So the monk’s widow was good for something.
But M. Madeleine had heard nothing of all this. Life is full of just such combinations of events. M. Madeleine was in the habit of almost never entering the women’s workroom.
At the head of this room he had placed an elderly spinster, whom the priest had provided for him, and he had full confidence in this superintendent,—a truly respectable person, firm, equitable, upright, full of the charity which consists in giving, but not having in the same degree that charity which consists in understanding and in forgiving. M. Madeleine relied wholly on her. The best men are often obliged to delegate their authority. It was with this full power, and the conviction that she was doing right, that the superintendent had instituted the suit, judged, condemned, and executed Fantine.
As regards the fifty francs, she had given them from a fund which M. Madeleine had intrusted to her for charitable purposes, and for giving assistance to the workwomen, and of which she rendered no account.
Fantine tried to obtain a situation as a servant in the neighborhood; she went from house to house. No one would have her. She could not leave town. The second-hand dealer, to whom she was in debt for her furniture—and what furniture!—said to her, “If you leave, I will have you arrested as a thief.” The householder, whom she owed for her rent, said to her, “You are young and pretty; you can pay.” She divided the fifty francs between the landlord and the furniture-dealer, returned to the latter three-quarters of his goods, kept only necessaries, and found herself without work, without a trade, with nothing but her bed, and still about fifty francs in debt.
She began to make coarse shirts for soldiers of the garrison, and earned twelve sous a day. Her daughter cost her ten. It was at this point that she began to pay the Thénardiers irregularly.
However, the old woman who lighted her candle for her when she returned at night, taught her the art of living in misery. Back of living on little, there is the living on nothing. These are the two chambers; the first is dark, the second is black.
Fantine learned how to live without fire entirely in the winter; how to give up a bird which eats a half a farthing’s worth of millet every two days; how to make a coverlet of one’s petticoat, and a petticoat of one’s coverlet; how to save one’s candle, by taking one’s meals by the light of the opposite window. No one knows all that certain feeble creatures, who have grown old in privation and honesty, can get out of a sou. It ends by being a talent. Fantine acquired this sublime talent, and regained a little courage.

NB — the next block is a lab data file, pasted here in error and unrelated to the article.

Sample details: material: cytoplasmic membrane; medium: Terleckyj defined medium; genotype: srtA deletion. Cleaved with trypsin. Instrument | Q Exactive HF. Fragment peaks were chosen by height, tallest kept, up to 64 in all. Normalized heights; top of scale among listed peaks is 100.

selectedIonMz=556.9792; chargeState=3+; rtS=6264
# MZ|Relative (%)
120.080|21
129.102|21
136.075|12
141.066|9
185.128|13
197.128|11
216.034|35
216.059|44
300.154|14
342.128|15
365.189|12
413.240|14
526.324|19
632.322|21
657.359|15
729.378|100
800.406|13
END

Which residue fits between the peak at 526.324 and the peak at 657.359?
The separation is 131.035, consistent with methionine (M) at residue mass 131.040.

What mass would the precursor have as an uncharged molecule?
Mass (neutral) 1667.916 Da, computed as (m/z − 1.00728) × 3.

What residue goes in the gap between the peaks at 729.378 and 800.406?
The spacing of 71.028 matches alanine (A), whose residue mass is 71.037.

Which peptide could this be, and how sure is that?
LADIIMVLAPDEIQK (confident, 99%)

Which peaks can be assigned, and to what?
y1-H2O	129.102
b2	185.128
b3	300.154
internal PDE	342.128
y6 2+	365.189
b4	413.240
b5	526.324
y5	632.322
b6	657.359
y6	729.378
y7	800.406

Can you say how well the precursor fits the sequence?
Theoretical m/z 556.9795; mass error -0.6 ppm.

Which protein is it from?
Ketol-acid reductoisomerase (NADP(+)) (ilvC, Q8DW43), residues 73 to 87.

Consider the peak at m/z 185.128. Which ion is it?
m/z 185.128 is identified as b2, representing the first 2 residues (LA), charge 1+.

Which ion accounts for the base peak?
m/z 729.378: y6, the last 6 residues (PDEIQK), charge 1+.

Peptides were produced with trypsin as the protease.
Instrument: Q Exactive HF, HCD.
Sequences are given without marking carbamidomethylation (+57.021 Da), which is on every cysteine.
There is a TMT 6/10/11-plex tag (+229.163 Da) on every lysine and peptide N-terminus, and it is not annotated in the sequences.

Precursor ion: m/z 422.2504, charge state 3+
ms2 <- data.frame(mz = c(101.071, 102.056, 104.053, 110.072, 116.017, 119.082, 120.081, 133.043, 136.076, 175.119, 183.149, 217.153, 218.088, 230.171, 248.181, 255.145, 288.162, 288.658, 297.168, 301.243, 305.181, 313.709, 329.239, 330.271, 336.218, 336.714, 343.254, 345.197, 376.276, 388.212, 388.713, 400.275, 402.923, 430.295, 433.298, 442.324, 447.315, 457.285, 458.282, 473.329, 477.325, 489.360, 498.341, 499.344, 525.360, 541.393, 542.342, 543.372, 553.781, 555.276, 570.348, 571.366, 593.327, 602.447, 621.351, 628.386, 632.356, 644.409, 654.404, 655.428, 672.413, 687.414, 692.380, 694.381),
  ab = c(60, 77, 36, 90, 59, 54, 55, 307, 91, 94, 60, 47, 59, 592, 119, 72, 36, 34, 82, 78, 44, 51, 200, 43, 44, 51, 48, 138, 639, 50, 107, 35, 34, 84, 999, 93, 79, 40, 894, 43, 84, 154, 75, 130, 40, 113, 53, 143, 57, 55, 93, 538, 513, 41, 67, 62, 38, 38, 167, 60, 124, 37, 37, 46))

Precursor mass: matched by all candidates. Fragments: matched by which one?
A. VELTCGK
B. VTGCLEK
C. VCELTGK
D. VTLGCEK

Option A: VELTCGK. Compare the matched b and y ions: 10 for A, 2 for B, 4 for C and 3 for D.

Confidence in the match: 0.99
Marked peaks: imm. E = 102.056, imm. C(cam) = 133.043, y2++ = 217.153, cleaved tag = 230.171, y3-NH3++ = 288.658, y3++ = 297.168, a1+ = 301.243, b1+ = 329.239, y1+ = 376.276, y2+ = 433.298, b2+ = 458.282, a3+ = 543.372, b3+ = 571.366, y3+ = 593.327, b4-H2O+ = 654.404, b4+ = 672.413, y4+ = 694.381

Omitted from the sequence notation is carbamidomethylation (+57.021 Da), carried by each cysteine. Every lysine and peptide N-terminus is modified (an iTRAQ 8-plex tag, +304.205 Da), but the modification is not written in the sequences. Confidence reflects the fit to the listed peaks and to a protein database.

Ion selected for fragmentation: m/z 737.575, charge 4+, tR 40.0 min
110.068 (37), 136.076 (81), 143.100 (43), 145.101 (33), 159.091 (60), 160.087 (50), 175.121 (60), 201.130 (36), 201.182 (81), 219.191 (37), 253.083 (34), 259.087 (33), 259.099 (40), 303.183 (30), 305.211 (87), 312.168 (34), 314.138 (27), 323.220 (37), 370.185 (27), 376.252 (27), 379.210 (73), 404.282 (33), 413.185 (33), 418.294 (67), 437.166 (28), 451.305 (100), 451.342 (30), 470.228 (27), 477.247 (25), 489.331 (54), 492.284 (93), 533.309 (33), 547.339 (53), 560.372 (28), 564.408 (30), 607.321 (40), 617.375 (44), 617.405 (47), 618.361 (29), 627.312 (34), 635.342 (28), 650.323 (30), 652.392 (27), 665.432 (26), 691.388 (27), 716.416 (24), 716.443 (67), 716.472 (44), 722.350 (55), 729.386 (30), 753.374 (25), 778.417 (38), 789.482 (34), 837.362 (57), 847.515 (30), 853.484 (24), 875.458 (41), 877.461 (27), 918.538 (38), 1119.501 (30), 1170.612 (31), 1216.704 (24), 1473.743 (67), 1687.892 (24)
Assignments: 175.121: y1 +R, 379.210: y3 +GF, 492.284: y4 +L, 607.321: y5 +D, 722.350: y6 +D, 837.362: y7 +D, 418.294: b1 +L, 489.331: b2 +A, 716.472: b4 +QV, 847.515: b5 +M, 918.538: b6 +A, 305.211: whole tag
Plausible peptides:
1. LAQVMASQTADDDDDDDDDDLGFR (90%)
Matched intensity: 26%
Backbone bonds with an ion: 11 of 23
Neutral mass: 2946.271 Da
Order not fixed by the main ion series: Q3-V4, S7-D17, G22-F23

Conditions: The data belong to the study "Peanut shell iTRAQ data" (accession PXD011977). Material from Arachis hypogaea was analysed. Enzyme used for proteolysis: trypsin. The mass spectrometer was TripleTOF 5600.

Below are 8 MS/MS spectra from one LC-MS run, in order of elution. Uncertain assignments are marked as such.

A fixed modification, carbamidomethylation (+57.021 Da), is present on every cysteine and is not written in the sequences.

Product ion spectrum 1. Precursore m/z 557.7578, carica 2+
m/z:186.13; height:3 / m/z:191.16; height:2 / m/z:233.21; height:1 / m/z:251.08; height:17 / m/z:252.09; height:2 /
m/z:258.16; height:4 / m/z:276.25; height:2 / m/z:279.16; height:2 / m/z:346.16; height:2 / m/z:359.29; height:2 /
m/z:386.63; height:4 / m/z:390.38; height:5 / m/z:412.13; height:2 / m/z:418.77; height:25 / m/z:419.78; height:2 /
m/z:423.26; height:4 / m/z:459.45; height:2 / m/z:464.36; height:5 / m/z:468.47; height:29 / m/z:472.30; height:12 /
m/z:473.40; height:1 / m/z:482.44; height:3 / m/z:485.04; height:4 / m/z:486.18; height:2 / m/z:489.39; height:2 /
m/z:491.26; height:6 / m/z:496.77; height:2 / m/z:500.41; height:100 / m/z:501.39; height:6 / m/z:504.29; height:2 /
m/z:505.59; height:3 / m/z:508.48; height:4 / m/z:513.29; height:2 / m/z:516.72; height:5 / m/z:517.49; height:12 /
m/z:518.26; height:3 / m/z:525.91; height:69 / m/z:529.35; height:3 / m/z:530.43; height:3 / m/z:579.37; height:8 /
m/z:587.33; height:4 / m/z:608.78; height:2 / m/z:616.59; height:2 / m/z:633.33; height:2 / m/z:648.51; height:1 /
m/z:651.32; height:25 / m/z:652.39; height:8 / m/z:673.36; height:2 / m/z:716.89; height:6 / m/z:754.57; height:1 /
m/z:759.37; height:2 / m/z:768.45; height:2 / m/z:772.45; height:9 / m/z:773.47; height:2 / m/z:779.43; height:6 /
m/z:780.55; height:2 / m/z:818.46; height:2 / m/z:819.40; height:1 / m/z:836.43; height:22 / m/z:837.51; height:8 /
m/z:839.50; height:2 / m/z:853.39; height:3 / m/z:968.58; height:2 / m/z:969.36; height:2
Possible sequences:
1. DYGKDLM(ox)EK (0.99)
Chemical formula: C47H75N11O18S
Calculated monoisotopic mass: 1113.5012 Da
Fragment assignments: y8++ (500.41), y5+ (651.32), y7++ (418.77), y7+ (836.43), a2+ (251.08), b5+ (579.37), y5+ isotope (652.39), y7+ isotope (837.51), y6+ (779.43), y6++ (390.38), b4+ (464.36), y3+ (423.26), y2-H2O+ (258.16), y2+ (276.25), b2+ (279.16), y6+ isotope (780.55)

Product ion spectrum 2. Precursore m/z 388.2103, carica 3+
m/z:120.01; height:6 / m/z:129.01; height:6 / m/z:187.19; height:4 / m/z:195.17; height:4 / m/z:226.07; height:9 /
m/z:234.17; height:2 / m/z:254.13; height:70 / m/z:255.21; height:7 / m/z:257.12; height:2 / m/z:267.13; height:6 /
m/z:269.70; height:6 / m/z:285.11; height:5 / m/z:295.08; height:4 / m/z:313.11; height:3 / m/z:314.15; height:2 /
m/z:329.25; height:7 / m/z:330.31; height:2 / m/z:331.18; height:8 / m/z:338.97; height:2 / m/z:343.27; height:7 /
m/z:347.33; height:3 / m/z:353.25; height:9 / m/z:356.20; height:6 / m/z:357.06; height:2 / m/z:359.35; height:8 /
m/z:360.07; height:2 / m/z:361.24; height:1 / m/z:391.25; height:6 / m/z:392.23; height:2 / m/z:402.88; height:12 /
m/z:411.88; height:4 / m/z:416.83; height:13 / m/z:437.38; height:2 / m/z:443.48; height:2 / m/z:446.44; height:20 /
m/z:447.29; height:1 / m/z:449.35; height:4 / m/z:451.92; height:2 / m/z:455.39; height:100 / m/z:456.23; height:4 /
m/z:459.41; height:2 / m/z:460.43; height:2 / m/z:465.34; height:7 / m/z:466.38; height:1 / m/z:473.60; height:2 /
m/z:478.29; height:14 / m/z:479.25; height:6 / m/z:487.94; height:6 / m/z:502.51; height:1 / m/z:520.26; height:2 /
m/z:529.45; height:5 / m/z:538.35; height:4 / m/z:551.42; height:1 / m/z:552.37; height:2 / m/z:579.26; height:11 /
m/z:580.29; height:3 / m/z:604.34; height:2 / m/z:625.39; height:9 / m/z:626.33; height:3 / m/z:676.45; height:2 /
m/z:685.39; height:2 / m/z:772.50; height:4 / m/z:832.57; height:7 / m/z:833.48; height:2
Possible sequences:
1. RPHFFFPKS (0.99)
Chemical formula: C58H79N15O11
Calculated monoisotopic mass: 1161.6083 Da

At this epoch she said to a neighbor, “Bah! I say to myself, by only sleeping five hours, and working all the rest of the time at my sewing, I shall always manage to nearly earn my bread. And, then, when one is sad, one eats less. Well, sufferings, uneasiness, a little bread on one hand, trouble on the other,—all this will support me.”
It would have been a great happiness to have her little girl with her in this distress. She thought of having her come. But what then! Make her share her own destitution! And then, she was in debt to the Thénardiers! How could she pay them? And the journey! How pay for that?
The old woman who had given her lessons in what may be called the life of indigence, was a sainted spinster named Marguerite, who was pious with a true piety, poor and charitable towards the poor, and even towards the rich, knowing how to write just sufficiently to sign herself Marguerite, and believing in God, which is science.
There are many such virtuous people in this lower world; some day they will be in the world above. This life has a morrow.
At first, Fantine had been so ashamed that she had not dared to go out.
When she was in the street, she divined that people turned round behind her, and pointed at her; every one stared at her and no one greeted her; the cold and bitter scorn of the passers-by penetrated her very flesh and soul like a north wind.
It seems as though an unfortunate woman were utterly bare beneath the sarcasm and the curiosity of all in small towns. In Paris, at least, no one knows you, and this obscurity is a garment. Oh! how she would have liked to betake herself to Paris! Impossible!
She was obliged to accustom herself to disrepute, as she had accustomed herself to indigence. Gradually she decided on her course. At the expiration of two or three months she shook off her shame, and began to go about as though there were nothing the matter. “It is all the same to me,” she said.
She went and came, bearing her head well up, with a bitter smile, and was conscious that she was becoming brazen-faced.
Madame Victurnien sometimes saw her passing, from her window, noticed the distress of “that creature” who, “thanks to her,” had been “put back in her proper place,” and congratulated herself. The happiness of the evil-minded is black.
Excess of toil wore out Fantine, and the little dry cough which troubled her increased. She sometimes said to her neighbor, Marguerite, “Just feel how hot my hands are!”
Nevertheless, when she combed her beautiful hair in the morning with an old broken comb, and it flowed about her like floss silk, she experienced a moment of happy coquetry.